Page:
For an item to be a dangerous weapon, it had to be made for the purpose of harming others. The case of P.W.E. in 2001 found that the state must prove, beyond a reasonable doubt, that the knife’s purpose was as a weapon and not as a tool for it to fit in the definition of dangerous weapon. This excludes multi-tools, hunting knives, box cutters, and lots of other knives from being called dangerous weapons. Stilettos, dirks, daggers, push knives, WWI trench knives, lipstick knives, and other knives that lack utility use are dangerous weapons only if the state proves that such a knife can produce death or great bodily harm. (Also see C.R.M 2000).

Even if a knife is a dangerous weapon, you can still carry it if you do not have intent to use the knife as a weapon. This is a good time to discuss the legality of butterfly knife carry in Minnesota.

Are Balisong Knives Legal to Carry?

The law has not banned the carry of butterfly knives since it has only banned switchblades and the definition of a switchblade does not include butterfly knives. However, for example, a Benchmade 62 is 4.25″ in blade length which is enough to cause death or grave harm to others. Origionally, balisong knives were designed as tools but, during the 80’s, the image of balisongs and gangs started to merge. Because of this, some states have determined that balisong knives have no utility where as other states have found that balisongs are not weapons.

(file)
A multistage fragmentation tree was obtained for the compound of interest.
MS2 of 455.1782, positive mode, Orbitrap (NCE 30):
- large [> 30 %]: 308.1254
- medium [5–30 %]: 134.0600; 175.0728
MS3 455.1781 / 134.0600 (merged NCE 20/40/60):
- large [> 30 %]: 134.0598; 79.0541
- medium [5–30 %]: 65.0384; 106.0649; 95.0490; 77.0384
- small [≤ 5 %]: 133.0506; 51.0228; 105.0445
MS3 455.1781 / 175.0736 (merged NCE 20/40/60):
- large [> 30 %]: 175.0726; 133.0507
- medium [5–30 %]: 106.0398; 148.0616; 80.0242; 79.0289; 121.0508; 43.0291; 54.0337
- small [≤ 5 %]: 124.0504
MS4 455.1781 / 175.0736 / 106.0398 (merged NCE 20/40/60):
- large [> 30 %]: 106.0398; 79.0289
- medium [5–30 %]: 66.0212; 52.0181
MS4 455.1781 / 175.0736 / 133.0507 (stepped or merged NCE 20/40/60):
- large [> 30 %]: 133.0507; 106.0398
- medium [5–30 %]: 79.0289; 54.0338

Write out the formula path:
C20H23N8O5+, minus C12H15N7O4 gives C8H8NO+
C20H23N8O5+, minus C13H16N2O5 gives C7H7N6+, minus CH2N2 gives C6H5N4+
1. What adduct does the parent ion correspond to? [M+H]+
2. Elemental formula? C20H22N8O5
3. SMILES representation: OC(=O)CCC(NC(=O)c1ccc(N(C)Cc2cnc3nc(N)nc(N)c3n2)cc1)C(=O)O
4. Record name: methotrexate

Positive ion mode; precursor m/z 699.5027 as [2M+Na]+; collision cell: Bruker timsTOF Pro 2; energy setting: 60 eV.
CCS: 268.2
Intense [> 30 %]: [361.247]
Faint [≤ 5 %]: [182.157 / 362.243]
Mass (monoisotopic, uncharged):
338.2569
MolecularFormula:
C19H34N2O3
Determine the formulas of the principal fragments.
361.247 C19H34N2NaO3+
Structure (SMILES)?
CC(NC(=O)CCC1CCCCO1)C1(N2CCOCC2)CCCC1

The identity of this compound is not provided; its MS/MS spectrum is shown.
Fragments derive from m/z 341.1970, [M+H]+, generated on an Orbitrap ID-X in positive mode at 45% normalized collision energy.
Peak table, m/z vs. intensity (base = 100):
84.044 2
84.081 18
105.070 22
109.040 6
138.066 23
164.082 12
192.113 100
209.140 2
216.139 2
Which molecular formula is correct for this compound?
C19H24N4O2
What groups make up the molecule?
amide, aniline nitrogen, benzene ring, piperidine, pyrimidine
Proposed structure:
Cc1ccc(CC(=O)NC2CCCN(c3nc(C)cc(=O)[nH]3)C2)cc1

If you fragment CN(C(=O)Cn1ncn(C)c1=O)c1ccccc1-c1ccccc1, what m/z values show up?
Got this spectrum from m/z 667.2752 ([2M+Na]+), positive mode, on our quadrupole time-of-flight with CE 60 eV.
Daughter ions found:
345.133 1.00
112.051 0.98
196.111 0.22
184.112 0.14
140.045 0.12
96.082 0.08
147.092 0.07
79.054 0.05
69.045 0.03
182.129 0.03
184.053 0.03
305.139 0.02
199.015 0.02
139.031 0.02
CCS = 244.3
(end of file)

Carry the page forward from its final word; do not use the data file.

There are no cases in Minnesota law that defines if a balisong knife is a weapon or not but it is 100% legal to carry as long as you do not have intent to harm others. If you are accused of having intent to harm others, it is than up to the courts to decide if the  balisong knife you carried was designed as a weapon or not.

Carrying Dangerous Weapons Sureties

Minn. Stat. § 625.16 (2012)

625.16 CARRYING DANGEROUS WEAPONS

Whoever shall go armed with a dirk, dagger, sword, pistol, or other offensive and dangerous weapon, without reasonable cause to fear an assault or other injury or violence to person, family, or property, may, on complaint of any other person having reasonable cause to fear an injury or breach of the peace, be required to find sureties for keeping the peace, for a term not exceeding six months, with the right of appealing as before provided.

This law says that, if you carry, open or concealed, a dangerous weapon and someone gets scared, they can make the court force you to place a sureties (deposit) to ensure that you won’t hurt someone.

Dangerous Weapons in Schools (Paragraph d)

Minn. Stat. § 609.66 (2012)

609.66 DANGEROUS WEAPONS

Subd. 1d. Possession on school property; penalty.

(a) Except as provided under paragraphs (d) and (f), whoever possesses, stores, or keeps a dangerous weapon while knowingly on school property is guilty of a felony and may be sentenced to imprisonment for not more than five years or to payment of a fine of not more than $ 10,000, or both.